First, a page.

Common Types of Liver diseases leading to Liver Transplantation - Frequently Asked Questions

Dr. Simi Paknikar
Medically Reviewed by Dr. Simi Paknikar, MD
Last Updated on May 27, 2017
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Frequently Asked Questions

1. Which specialist should I consult to treat liver diseases?

Liver diseases are treated by a hepatologist or a gastroenterologist. A liver transplant is performed by a liver transplant surgeon.

2. Is there an entity such as a toxic hepatitis?

When the liver is exposed to certain harmful chemical substances, there is an inflammatory reaction called toxic hepatitis. It can be caused by alcohol, drugs like acetaminophen, and even some nutrients. The toxic hepatitis may occur in a matter of hours or may take months to develop. The inflammatory response may subside once the exposure to the drug ceases or may lead to permanent damage and scarring of the liver.

3. How does the concept of live donor work in liver transplant?

Unlike kidneys where a person can donate one of his kidneys, a live liver donor donates a part of his liver to the recipient. The interesting thing is that the liver has a remarkable capacity for regeneration and it grows back to its original size in the donor and to the normal in the recipient as well.

4. What are MELD and PELD scores?

MELD is Model End stage Liver Disease and PELD is Pediatric End stage Liver Disease.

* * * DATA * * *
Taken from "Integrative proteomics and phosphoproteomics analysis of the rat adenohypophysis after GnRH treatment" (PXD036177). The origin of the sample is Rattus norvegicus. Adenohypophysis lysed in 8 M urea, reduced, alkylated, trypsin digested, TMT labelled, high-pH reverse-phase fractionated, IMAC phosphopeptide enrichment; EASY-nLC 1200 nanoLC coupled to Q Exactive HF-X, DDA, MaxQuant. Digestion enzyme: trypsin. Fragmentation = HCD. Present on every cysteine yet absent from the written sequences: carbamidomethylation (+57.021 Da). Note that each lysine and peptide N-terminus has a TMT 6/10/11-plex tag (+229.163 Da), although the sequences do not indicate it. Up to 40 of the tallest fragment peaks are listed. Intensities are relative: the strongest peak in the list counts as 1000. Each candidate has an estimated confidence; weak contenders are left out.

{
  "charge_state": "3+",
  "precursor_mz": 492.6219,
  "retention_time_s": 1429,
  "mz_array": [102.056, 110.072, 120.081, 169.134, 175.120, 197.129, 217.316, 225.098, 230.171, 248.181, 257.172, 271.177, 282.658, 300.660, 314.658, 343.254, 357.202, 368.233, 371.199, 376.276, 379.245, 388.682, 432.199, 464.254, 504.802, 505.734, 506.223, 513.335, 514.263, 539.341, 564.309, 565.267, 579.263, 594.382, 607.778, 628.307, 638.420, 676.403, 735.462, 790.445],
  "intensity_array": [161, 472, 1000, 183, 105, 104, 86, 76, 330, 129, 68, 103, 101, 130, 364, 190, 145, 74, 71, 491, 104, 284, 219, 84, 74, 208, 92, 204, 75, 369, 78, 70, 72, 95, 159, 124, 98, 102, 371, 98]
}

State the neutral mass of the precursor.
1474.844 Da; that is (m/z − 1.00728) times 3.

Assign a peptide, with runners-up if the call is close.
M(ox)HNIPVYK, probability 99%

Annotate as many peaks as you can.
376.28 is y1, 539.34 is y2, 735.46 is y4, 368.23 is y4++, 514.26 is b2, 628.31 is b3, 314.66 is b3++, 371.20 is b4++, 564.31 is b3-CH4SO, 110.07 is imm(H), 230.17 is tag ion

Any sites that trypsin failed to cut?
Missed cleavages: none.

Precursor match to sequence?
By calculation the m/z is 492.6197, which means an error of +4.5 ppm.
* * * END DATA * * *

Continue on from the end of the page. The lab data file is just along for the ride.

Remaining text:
The MELD score is used for persons above 12 years and PELD score is used for children below 12 years.

When a person is assigned to a waiting list for liver transplant, the MELD /PELD scores are calculated to determine how urgently the person needs the transplant i.e the probability of his dying within 90 days without a transplant.

The MELD score ranges between 6 to 40, and a higher score indicated more urgency.

Patients with acute liver failure likely to die within a week without a liver transplant are accorded the highest priority.

5. Are there any contraindications to a liver transplant?

A person with liver failure might be considered unfit to undergo a liver transplant for the following reasons.
  • Cancer that has spread outside the liver
  • Alcohol or drug addiction
  • AIDS infection
  • Advanced heart or lung disease
  • Presence of sepsis
  • Absence of family support
  • Inability to follow the treatment regimen

6. What is hepatic encephalopathy?

Hepatic encephalopathy occurs in advanced liver disease with failure. The liver is unable to perform the function of removal of toxins, which accumulate in the blood as a result. These accumulated toxins e.g. ammonia affect brain function leading to drowsiness, confusion, alteration in personality and in severe cases, coma and death.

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